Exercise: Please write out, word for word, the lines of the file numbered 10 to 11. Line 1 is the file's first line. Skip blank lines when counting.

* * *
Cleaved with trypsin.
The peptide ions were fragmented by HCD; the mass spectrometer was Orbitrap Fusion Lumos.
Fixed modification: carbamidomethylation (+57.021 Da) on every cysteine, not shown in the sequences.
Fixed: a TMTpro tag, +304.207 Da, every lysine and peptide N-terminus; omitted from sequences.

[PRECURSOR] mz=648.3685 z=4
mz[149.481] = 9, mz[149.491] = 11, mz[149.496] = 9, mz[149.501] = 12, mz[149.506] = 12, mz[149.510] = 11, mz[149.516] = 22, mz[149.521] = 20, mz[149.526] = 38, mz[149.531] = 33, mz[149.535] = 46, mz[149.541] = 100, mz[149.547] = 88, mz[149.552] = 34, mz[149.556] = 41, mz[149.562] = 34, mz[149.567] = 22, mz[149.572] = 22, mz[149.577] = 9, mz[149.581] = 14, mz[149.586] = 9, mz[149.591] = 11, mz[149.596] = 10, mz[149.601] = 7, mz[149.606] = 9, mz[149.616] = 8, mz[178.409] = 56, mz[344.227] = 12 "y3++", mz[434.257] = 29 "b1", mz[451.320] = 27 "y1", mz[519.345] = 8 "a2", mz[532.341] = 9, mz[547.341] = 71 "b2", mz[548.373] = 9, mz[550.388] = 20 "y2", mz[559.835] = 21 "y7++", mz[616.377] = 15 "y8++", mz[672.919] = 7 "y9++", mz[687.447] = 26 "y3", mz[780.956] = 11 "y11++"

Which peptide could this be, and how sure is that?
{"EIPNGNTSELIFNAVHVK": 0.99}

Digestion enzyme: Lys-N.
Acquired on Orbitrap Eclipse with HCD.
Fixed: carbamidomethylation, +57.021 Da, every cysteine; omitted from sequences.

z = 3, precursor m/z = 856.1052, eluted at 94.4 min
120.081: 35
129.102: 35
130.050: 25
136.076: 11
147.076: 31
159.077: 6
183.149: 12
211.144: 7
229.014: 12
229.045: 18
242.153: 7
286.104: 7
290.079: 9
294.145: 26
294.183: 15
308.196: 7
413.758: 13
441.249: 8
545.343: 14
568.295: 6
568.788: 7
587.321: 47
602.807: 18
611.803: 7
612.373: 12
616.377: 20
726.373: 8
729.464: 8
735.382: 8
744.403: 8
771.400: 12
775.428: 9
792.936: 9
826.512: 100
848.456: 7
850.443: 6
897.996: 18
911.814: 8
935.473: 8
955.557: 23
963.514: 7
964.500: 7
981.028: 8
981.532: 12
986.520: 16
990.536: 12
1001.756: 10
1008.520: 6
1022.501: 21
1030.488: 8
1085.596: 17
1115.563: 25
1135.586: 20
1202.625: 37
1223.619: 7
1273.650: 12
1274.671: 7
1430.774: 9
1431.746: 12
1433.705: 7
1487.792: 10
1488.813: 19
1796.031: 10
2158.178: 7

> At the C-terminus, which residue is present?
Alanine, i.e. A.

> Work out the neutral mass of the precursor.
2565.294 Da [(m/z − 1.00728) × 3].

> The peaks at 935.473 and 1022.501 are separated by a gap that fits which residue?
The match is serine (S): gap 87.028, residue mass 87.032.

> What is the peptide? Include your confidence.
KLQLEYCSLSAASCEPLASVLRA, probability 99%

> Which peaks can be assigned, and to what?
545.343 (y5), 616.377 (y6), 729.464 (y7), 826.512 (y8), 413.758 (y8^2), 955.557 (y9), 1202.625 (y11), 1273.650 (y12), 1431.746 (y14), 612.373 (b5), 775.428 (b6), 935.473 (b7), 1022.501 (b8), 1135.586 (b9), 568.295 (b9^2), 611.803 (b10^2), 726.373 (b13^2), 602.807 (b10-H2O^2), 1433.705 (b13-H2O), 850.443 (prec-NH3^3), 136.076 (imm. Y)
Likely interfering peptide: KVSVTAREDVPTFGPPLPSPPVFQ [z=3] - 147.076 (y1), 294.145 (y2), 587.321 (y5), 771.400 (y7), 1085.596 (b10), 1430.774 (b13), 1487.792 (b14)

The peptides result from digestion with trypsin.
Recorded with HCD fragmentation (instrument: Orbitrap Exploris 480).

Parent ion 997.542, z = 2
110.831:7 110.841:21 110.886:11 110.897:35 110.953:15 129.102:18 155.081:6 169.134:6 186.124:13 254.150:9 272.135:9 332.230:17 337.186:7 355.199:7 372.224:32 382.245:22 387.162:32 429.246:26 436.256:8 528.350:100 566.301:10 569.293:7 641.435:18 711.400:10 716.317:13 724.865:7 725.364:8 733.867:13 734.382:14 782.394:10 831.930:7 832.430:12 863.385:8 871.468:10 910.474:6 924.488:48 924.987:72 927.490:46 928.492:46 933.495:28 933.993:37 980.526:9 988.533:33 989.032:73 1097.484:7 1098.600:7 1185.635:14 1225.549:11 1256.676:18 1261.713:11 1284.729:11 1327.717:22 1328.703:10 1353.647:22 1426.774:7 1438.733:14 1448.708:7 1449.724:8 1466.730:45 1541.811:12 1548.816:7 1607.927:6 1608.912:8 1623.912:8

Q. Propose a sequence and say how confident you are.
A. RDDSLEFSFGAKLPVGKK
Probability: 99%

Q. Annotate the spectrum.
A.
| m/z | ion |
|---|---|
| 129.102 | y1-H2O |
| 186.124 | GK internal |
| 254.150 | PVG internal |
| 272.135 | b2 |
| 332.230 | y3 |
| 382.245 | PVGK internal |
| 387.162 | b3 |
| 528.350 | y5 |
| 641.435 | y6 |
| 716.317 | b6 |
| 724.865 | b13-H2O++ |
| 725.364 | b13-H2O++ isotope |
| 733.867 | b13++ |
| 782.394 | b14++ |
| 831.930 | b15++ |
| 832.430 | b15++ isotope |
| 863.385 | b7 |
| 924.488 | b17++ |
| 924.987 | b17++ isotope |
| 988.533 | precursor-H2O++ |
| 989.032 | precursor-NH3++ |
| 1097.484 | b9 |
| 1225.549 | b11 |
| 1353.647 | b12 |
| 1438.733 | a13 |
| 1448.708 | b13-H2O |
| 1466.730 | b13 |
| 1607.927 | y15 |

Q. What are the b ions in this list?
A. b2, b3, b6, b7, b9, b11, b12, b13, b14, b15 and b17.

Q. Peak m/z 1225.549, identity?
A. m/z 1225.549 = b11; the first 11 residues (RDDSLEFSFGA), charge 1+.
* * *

Acquired on Orbitrap Eclipse with HCD.
Fixed: carbamidomethylation, +57.021 Da, every cysteine; omitted from sequences.